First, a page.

Environmental Matters: The Company’s Ocean Transportation segment has certain risks that could result in expenditures for environmental remediation. The Company believes that based on all information available to it, the Company is currently in compliance, in all material respects, with applicable environmental laws and regulations.
Other Matters: The Company and its subsidiaries are parties to, or may be contingently liable in connection with, other legal actions arising in the normal course of their businesses, the outcomes of which, in the opinion of management after consultation with counsel, would not have a material effect on the Company’s financial condition, results of operations, or cash flows.
ITEM 4. MINE SAFETY DISCLOSURES
ITEM 5. MARKET FOR REGISTRANT’S COMMON EQUITY, RELATED STOCKHOLDER MATTERS AND ISSUER PURCHASES OF EQUITY SECURITIES
General Information: Matson’s common stock is traded on the New York Stock Exchange under the ticker symbol “MATX”. As of February 24, 2020, there were 2,156 shareholders of record of Matson common stock.
Stockholder Return Performance Graph and Trading Information: The following information in this Item 5 shall not be deemed filed for purposes of Section 18 of the Securities Exchange Act of 1934, nor shall it be deemed incorporated by reference in any filing under the Securities Act of 1933.
The cumulative total return listed below assumed an initial investment of $100 and reinvestment of dividends at each fiscal end and measures the performance of this investment as of the last trading day in the month of December for each of the five years ended December 31, 2019. The graph is a historical representation of past performance only and is not necessarily indicative of future performance.
$100 invested on December 31, 2014 in stock or index, including reinvestment of dividends.
Trading volume averaged 155,804 shares a day in 2019, compared with 232,289 shares a day in 2018 and 241,338 shares a day in 2017, as reported by the New York Stock Exchange.
Dividends: Dividends declared per share of common stock by the Company for each fiscal quarter during 2018 and 2019 were as follows:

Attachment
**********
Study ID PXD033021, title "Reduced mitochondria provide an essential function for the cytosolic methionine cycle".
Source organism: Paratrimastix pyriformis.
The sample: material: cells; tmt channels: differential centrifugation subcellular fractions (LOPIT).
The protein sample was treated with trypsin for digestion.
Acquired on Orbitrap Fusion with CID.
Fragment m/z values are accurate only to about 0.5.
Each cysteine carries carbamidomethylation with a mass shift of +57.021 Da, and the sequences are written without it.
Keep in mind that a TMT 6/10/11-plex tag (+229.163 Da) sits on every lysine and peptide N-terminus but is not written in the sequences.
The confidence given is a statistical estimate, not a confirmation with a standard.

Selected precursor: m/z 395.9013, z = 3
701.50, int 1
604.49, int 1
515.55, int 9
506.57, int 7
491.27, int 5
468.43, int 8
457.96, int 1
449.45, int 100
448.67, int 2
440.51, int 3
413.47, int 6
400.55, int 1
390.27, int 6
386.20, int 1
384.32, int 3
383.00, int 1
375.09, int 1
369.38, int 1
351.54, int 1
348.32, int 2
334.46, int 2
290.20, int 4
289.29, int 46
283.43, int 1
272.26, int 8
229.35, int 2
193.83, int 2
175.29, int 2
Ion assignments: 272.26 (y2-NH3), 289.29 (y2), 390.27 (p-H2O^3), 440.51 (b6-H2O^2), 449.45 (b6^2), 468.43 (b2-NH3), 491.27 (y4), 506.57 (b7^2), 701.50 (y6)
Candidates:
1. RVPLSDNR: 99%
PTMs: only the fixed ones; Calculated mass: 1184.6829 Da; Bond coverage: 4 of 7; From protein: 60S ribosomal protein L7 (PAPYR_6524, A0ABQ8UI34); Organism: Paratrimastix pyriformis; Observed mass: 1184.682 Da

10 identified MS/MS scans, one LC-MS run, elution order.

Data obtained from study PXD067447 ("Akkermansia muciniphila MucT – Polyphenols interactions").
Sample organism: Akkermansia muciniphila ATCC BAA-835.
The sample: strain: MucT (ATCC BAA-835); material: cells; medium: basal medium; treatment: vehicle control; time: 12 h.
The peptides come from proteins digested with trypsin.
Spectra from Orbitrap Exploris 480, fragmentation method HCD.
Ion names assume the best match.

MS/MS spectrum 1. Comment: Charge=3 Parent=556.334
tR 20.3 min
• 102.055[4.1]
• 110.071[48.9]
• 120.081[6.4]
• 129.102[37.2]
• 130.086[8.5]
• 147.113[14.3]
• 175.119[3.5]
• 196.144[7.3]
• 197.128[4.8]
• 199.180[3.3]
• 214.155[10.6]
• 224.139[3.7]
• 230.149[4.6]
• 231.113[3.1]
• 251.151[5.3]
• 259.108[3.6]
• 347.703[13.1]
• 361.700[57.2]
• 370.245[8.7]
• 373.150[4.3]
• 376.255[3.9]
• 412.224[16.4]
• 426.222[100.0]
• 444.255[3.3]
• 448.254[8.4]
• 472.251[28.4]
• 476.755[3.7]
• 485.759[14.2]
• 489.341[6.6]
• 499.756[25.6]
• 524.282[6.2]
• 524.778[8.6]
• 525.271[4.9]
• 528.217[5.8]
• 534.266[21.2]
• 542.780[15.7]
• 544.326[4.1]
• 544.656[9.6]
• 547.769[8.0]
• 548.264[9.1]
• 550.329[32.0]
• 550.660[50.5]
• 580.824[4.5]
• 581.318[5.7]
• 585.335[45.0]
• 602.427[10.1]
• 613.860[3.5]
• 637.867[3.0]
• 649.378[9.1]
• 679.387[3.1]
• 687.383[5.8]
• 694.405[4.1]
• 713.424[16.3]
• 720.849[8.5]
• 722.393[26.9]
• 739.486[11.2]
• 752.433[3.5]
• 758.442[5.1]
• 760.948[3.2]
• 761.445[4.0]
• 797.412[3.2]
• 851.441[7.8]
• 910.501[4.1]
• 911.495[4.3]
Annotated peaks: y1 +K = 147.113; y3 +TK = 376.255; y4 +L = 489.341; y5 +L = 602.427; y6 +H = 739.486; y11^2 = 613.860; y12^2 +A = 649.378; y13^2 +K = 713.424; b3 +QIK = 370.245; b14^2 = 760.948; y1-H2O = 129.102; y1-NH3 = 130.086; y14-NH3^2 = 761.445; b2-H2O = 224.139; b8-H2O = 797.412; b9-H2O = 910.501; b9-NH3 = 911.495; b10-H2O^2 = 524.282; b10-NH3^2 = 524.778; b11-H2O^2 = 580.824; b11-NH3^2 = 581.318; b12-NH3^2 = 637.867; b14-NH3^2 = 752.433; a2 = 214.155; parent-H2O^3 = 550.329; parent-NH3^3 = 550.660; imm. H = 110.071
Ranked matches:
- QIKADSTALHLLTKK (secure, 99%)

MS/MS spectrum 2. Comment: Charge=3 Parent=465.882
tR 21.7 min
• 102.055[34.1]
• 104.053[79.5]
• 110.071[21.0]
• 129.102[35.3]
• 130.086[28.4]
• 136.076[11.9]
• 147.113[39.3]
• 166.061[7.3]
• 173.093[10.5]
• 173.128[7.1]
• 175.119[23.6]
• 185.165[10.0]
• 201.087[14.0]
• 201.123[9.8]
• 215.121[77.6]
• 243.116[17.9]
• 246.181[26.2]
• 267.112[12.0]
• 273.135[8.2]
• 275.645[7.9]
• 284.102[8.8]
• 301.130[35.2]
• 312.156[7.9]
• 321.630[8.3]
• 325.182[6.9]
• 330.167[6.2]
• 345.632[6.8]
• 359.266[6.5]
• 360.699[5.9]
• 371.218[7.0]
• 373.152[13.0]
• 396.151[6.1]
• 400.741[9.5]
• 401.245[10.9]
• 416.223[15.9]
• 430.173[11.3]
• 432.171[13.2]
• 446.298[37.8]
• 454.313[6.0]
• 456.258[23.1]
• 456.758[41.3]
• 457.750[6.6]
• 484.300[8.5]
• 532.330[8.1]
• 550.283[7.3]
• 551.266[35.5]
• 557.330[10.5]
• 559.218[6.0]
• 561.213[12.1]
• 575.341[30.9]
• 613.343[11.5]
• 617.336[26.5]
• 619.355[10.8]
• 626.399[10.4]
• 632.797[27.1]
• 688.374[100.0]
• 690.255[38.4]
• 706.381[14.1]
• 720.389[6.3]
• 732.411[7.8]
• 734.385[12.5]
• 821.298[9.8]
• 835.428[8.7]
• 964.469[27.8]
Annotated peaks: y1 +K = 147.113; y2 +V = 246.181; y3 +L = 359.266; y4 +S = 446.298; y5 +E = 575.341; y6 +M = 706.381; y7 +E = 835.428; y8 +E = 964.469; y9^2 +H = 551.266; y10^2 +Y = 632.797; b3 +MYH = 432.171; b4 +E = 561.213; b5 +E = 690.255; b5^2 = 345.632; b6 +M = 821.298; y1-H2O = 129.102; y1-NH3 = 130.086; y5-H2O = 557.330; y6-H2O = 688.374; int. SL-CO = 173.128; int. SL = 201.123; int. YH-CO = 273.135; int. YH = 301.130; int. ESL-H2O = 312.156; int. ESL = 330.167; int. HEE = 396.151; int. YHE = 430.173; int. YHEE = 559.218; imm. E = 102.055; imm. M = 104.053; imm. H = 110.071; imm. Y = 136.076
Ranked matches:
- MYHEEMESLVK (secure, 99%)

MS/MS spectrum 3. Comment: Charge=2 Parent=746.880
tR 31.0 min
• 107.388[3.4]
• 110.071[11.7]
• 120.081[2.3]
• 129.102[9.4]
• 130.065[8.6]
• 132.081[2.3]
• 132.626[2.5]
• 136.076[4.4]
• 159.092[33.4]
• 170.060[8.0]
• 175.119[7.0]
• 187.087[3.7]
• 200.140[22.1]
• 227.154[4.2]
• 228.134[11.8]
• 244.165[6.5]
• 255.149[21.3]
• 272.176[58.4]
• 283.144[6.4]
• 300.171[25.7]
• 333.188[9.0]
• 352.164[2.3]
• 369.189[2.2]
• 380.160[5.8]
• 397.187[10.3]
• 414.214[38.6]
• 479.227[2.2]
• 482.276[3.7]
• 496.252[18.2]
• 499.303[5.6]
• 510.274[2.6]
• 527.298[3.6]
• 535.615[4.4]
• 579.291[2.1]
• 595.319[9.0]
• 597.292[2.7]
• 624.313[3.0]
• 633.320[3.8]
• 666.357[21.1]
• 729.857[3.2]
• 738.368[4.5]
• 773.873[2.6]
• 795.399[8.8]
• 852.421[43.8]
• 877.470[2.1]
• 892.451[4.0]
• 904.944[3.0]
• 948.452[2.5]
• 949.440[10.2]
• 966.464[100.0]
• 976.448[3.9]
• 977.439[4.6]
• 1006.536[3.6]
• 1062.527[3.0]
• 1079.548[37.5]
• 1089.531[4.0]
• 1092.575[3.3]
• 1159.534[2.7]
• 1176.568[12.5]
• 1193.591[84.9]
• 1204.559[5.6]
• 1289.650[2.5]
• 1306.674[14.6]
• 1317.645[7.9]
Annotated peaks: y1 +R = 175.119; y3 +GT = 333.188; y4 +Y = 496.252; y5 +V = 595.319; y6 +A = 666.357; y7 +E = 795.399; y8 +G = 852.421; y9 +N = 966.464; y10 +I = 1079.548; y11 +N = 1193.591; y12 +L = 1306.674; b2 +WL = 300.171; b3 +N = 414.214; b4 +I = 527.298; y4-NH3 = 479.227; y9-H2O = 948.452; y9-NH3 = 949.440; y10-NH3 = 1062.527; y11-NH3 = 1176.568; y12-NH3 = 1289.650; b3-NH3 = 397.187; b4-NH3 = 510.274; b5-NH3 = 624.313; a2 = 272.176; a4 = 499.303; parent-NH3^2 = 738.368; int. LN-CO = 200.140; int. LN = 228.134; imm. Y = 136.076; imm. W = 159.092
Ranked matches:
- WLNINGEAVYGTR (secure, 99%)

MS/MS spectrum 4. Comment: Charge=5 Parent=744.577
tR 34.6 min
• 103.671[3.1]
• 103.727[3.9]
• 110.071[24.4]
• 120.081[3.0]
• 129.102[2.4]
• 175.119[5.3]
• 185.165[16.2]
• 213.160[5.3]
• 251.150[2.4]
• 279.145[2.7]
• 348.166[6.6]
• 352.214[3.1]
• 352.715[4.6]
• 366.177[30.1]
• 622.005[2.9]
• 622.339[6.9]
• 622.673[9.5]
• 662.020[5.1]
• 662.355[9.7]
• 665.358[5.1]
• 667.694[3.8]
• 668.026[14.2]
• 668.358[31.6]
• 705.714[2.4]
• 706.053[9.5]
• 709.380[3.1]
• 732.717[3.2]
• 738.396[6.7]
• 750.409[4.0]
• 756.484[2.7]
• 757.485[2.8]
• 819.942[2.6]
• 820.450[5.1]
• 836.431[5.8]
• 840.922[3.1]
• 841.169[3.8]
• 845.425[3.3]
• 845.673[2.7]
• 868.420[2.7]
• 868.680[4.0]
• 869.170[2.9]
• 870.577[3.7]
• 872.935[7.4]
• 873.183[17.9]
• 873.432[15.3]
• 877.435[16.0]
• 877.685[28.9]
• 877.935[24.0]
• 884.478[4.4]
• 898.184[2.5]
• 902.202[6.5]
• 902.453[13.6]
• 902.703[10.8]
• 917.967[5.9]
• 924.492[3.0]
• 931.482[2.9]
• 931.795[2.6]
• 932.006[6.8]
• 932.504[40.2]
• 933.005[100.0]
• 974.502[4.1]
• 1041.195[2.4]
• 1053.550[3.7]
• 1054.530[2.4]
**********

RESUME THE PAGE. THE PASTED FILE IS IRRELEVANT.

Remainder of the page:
Matson’s Board of Directors also declared a cash dividend of $0.22 per share for the first quarter 2020, payable on March 5, 2020 to shareholders of record on February 6, 2020. Although Matson expects to continue paying quarterly cash dividends on its common stock, the declaration and payment of dividends are subject to the discretion of the Board of Directors and will depend upon Matson’s financial condition, results of operations, cash requirements and other factors deemed relevant by the Board of Directors.
Equity Compensation Plan Information: The following table sets forth, as of December 31, 2019, certain information regarding Matson’s equity compensation plan:
Number of shares
Number of shares
remaining available for
to be issued
future issuance under
upon exercise of
exercise price of
plans (excluding shares
warrants and rights
warrants and rights
reflected in column (a))
Equity compensation plans approved by shareholders
Equity compensation plans not approved by shareholders
|(1)||In addition to 173,128 shares subject to outstanding stock option awards, this also includes 417,693 shares subject to unvested restricted stock unit awards and 360,043 shares subject to unvested Performance Share awards.|
|(2)||As restricted stock unit and Performance Share awards do not have exercise prices, the weighted average exercise price is computed using only outstanding stock option awards.|
|(3)||These shares are available for issuance under the Company’s 2016 Incentive Compensation Plan.|
ITEM 6. SELECTED FINANCIAL DATA
The comparative selected financial data of the Company is presented for each of the five years in the period ended December 31, 2019. The information should be read in conjunction with Item 8, “Financial Statements and Supplementary Data,” and Item 7, “Management’s Discussion and Analysis of Financial Condition and Results of Operations”. All fiscal years include 52 weeks, except for the year ended December 31, 2016 which includes 53 weeks:
(In millions, except per share amounts)
Operating Revenue: (1)
Total Operating Revenue
Operating and Net Income: (1)
Ocean Transportation (2)
Total Operating Income
Other income (expense), net
Income before Income Taxes
Income taxes (3)
Identifiable Assets: (1)(6)
Ocean Transportation (4)
Capital Expenditure: (5)
Total Capital Expenditures
Depreciation and Amortization:
Deferred Dry-docking Amortization — Ocean Transportation
Total Depreciation and Amortization
Earnings Per Share in Net Income:
Cash dividends per share declared
As of December 31:
Total debt obligations — including current portion
Total Shareholders' equity
|(1)||2015 and subsequent selected financial data includes the operations of Horizon acquired as of May 29, 2015, and Span Alaska acquired as of August 4, 2016.|